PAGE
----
The magical universe of a collector
As you stroll along Carrer Lluís Duran in Mollet del Vallés, you’d never think it contained one of the most surprising, eclectic and little-known museums in Catalonia. La Casa del Pintor Abelló is no typical house-museum; there’s so much more to it. It immerses visitors in the bohemian, cultured and entertaining life of Joan Abelló; over the top, brimming with objects, cultures and journeys. It’s a work of art in itself.
As you cross the threshold into La Casa del Pintor, with a door that belonged to the Convent dels Àngels of Barcelona, you enter the treasure chest of a collector. Abelló’s world is revealed in a fascinating journey that takes you through rooms, stairways, a basement and several floors, with frescoes on the ceiling; walls covered in art down to the last millimetre; display cases full of miniatures, porcelain and glass items; dresses and mannequins from different periods and places; furniture; Asian art, black art and bullfighting art; and paintings, sketches and sculptures by some of the leading artists of the 19th and 20th centuries, such as Joaquim Mir, Sorolla, Picasso, Brossa or Dalí.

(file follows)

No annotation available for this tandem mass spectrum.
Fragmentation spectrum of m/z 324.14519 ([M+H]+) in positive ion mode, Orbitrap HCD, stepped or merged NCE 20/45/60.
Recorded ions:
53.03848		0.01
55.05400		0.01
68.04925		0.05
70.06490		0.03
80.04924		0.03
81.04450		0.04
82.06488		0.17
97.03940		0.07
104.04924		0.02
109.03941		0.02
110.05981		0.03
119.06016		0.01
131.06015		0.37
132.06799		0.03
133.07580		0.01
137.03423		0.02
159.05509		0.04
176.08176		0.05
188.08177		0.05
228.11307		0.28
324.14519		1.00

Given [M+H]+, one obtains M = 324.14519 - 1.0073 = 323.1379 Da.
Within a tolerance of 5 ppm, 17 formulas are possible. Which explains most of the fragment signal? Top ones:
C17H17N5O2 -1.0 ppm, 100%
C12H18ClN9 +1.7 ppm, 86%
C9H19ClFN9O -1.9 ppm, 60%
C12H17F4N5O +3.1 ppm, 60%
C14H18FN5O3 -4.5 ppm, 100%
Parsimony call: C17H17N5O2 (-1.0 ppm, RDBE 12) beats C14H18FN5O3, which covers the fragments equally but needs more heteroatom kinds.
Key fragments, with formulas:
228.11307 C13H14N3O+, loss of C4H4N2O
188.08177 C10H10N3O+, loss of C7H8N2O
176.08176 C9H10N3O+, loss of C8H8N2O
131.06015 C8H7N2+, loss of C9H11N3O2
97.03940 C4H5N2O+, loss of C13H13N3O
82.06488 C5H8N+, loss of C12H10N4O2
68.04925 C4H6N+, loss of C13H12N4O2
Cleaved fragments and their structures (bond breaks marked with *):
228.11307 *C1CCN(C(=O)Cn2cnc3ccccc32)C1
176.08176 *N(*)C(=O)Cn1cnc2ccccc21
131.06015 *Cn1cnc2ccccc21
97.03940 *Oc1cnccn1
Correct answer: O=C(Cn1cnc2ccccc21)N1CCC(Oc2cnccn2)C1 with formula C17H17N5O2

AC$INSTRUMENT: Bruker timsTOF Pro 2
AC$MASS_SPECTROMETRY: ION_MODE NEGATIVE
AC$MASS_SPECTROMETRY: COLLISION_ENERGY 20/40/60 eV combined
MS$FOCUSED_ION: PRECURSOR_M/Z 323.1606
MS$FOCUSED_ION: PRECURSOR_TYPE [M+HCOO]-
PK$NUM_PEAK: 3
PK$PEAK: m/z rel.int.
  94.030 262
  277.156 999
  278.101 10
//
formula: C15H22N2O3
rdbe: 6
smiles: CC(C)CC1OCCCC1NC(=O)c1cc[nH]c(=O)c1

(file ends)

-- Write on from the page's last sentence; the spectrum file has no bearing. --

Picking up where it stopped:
From Catalan modernism to contemporary art
Thanks to the donation that Abelló made to the city of Mollet, a subtler and more open space has been created: the Abelló Museum. Housed in a Catalan modernist building, remodelled and inaugurated in 1999, the museum contains one of the most important collections of Catalan painting and sculpture, covering a period from the end of the 19th century to the 1970s, together with a permanent exhibition devoted to Abelló’s painting work: from his beginnings, strongly influenced by his teachers, up to his period of stylistic maturity, characterised by an explosion of colour, which he christened Explosivism, his very own movement. It involved him randomly splashing paint onto the canvas, allowing his intuition to guide him. Often, the explosion of paint is so thick that the paintings become three-dimensional works and the material becomes pliable.
On the ground floor of the museum there’s a room for temporary exhibitions, mostly curated by the museum itself. In addition to showcasing Abelló’s work and other parts of the collection, it aims to provide a platform for contemporary art. Indeed, the Abelló Museum is one of 13 museums that form part of Network of Art Museums of Catalonia.